BILLINGS – Montana’s six-month general hunting season for gray wolves began Monday as outside activists sought to highlight the killing of wolves that leave Yellowstone National Park.
It’s the fourth annual hunt since Congress revoked endangered species protections in 2011 for the animals, and the fifth since 2009, when gray wolves briefly lost their protected status before it was temporarily restored by a federal judge. There was no hunt in 2010.
Yet the hunt continues to stir debate. For this year’s opening, a small group of activists said they were shadowing two groups of back country hunting outfitters in a wilderness area next to Yellowstone.
Rod Coronado with the recently formed Yellowstone Wolf Patrol said he and eight other volunteers planned to use a video camera to document the killing of any wolves. Coronado said they would not directly interfere with hunting, which would be illegal.
“We’re hoping our presence here and taking video of it and photographing evidence can persuade Montana citizens to ask their governor to shut down the hunt outside the park,” Coronado said.
In 1995, a federal judge sentenced Coronado to more than four years in prison for his role in an arson attack on an animal research facility in Michigan. He said Monday that he no longer considers illegal actions effective and has no intention of breaking any Montana laws.
Montana law prohibits harassment of hunters, punishable by a fine of up to $500 and 30 days in prison. But tracking hunters and their activities is not illegal as long as nothing is done to disrupt the hunt itself, said Sam Sheppard, a warden captain with Montana Fish, Wildlife and Parks.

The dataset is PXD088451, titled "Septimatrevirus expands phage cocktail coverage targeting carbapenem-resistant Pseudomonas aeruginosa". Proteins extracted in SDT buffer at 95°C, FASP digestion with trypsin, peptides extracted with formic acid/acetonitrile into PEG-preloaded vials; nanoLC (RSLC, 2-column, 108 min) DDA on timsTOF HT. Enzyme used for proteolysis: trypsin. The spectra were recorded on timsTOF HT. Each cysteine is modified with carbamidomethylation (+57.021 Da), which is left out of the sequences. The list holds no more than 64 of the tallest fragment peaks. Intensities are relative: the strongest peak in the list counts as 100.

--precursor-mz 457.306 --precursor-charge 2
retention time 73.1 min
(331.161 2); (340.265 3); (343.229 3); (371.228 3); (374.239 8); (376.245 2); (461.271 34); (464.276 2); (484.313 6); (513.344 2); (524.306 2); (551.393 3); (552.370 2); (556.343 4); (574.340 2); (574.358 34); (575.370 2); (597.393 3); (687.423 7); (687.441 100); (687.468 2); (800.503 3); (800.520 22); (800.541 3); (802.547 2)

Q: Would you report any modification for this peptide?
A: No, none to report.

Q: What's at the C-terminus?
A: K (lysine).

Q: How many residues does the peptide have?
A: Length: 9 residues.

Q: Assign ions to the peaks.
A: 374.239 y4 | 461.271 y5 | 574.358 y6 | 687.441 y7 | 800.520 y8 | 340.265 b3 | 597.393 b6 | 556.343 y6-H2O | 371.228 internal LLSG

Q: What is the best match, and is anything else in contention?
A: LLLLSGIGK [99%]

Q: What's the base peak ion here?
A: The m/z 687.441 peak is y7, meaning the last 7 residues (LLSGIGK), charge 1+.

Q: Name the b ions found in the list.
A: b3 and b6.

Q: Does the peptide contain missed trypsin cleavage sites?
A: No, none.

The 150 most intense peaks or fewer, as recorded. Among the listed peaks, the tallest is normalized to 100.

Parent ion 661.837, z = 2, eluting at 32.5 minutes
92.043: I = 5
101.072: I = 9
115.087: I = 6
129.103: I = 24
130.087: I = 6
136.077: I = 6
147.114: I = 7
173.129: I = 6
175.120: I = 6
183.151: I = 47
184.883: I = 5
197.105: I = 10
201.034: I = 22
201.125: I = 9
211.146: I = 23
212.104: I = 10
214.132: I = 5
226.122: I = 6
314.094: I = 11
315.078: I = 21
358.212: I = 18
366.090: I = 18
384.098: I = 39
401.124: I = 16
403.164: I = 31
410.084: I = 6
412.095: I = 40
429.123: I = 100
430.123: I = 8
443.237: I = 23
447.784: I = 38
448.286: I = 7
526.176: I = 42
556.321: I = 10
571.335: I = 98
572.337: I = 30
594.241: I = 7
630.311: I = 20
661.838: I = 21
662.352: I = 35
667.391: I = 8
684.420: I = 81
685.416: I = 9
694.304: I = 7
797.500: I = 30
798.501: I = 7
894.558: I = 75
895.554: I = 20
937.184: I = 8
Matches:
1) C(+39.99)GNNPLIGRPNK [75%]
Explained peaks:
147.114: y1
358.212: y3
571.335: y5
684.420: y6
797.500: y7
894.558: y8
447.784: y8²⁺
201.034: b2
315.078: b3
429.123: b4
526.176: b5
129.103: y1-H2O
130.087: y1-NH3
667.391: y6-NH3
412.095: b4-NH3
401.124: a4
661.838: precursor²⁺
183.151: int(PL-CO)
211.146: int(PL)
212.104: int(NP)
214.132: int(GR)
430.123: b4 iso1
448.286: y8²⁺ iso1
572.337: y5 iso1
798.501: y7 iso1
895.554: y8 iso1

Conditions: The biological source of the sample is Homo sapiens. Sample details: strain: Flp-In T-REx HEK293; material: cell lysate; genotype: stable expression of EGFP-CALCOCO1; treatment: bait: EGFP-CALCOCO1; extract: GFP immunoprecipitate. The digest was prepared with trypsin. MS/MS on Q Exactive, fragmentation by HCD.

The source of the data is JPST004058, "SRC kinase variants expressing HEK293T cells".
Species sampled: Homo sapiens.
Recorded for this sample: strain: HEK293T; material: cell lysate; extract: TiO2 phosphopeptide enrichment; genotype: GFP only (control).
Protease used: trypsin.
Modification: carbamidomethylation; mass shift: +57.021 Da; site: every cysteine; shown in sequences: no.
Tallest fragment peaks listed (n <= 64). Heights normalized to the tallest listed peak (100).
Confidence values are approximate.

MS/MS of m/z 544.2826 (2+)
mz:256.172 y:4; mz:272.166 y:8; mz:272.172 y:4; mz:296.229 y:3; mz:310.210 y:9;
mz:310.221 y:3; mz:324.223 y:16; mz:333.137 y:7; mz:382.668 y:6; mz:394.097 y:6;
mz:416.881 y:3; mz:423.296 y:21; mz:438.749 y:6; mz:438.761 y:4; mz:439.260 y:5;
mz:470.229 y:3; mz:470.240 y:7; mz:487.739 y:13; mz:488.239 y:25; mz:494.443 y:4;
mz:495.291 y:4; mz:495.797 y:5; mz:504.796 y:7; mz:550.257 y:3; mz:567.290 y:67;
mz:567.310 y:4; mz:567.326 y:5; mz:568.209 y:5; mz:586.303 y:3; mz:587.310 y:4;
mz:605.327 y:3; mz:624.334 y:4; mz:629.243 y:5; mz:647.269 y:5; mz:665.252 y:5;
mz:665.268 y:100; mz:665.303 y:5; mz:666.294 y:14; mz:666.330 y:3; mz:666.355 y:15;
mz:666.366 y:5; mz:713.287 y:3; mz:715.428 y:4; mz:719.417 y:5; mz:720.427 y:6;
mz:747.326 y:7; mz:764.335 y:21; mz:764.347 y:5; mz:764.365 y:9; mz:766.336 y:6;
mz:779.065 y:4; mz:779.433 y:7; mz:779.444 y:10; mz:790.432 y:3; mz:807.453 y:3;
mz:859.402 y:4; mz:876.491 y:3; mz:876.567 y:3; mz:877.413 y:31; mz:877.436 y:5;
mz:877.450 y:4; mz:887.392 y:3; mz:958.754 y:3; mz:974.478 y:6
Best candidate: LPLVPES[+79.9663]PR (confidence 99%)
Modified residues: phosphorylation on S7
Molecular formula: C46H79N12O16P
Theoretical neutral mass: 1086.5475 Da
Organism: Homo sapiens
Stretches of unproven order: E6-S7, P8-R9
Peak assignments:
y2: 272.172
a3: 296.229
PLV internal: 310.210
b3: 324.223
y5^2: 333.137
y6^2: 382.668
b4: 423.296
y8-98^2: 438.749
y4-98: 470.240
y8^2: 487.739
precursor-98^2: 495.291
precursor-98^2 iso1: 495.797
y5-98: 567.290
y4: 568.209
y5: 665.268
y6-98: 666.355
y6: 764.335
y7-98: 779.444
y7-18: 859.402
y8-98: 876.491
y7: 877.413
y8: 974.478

Hunting is not allowed inside Yellowstone. Just north of the park, two Montana hunting units are subject to a combined six-wolf quota. That limit on the number of wolves that can be taken annually was put in place after park scientists raised concerns in recent years that too many animals were being killed as soon as they passed over the park boundary and into Montana.
Areas outside Glacier National Park also have a quota.
There is no limit on how many wolves can be killed statewide, and 230 were harvested during the 2013-2014 season.
As of Monday, only one wolf had been taken this season, during an early season archery hunt. Wolf trapping season begins in December.
Coronado said he and his fellow activists plan to remain in the Absaroka-Beartooth wilderness area outside Yellowstone for about 10 days or until their food runs out.
He said similar actions are planned this fall to protest hunts in Wisconsin, where opening day is Oct. 15, and possibly Idaho, where the season is already underway.